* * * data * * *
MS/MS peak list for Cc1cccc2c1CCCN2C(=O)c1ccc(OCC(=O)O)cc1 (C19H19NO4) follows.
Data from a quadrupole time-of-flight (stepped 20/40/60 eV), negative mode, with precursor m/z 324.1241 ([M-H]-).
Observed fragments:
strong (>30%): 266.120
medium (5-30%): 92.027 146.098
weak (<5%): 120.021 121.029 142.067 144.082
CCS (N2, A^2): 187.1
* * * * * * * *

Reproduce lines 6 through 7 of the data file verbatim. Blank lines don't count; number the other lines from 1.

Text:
weak (<5%): 120.021 121.029 142.067 144.082
CCS (N2, A^2): 187.1